No one can say much about the beliefs fish have of the afterlife. But it’s safe to say most species probably don’t imagine they will spend 50 years in a jar of formaldehyde in a landlocked city before their bones are displayed in graphic x-ray images.
Pulled out of the North Atlantic in 1961, the longhorn sculpin and blue antimora are just two species displayed in a fascinating but macabre exhibition of their bodies from the inside out in the Museum of Nature’s new exhibition “Beneath the Surface: X-rays of Arctic Fish.”
Mark S. Graham, the museum’s vice president of research and collections, says the museum staff seeks to “present the natural world using art as a medium” by displaying x-ray images “using a technique more familiar with hospitals.”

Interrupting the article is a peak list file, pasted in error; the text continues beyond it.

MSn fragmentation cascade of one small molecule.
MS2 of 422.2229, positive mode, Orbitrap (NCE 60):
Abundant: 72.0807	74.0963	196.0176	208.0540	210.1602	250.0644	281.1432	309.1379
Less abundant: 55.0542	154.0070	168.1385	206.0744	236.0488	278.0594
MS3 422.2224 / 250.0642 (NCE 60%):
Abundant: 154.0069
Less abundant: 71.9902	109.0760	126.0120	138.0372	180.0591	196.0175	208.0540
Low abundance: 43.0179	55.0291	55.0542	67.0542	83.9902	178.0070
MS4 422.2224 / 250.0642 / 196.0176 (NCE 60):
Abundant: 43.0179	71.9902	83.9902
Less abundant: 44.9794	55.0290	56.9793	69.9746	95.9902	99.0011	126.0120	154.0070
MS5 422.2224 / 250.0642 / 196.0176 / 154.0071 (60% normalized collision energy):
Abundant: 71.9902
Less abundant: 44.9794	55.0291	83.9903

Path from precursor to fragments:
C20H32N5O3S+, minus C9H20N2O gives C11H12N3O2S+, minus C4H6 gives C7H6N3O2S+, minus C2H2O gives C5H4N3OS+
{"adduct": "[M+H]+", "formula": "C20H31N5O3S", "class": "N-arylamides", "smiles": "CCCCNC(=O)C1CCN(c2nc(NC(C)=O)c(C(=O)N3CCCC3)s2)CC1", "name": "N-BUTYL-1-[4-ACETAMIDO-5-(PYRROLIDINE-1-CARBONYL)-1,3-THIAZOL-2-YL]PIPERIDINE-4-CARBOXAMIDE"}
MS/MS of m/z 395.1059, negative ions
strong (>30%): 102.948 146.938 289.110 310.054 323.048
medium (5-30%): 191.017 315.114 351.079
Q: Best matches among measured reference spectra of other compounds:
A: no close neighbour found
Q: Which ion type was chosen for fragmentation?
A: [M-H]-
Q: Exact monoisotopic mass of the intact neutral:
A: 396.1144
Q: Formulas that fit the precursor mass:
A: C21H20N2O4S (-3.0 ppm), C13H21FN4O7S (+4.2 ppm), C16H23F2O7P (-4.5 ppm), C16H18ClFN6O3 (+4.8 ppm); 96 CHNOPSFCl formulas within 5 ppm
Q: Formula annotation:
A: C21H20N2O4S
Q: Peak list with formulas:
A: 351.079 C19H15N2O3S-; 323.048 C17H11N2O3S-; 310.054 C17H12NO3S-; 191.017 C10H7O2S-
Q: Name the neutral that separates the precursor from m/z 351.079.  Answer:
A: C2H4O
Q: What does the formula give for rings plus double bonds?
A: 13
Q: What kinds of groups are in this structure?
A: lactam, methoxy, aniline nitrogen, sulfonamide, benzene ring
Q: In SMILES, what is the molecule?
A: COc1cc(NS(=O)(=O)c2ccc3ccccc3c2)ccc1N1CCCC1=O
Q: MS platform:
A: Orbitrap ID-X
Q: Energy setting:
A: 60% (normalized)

Arctic cod, Greenland halibut, glacial lanternfish and Atlantic herring are just a few of the species whose complex structures are eerily lit up by backlight in a stone wall gallery that suits the skull-and-bones display.
Fish have more bones than other vertebrates and species like the Acadian redfish are particularly complex. The display mentions that some fish can have 150 bones in their skull. Human skulls only have 28.
By exposing the fish’s inner structures, senior research assistant Noel Alfonso say they also picked up tidbits of ecology, with molluscs and clam shells inside the fish. In one case, the eel-like boa dragonfish reveals the fish’s last meal was an extravagant one — the skeleton of the smaller fish fills up more than a third of the dragonfish’s body. Alfonso collected the latter himself in the Davis Strait between Baffin Island and Greenland — a hot spot for diversity due to different interacting currents and a variety of depths — but he says discovering the fish’s last meal upon x-raying the specimen was “sheer serendipity.”
The Canadian Museum of Nature’s exhibition “Beneath the Surface: X-rays of Arctic Fish” is on now and scheduled to run until Jan. 4, 2015.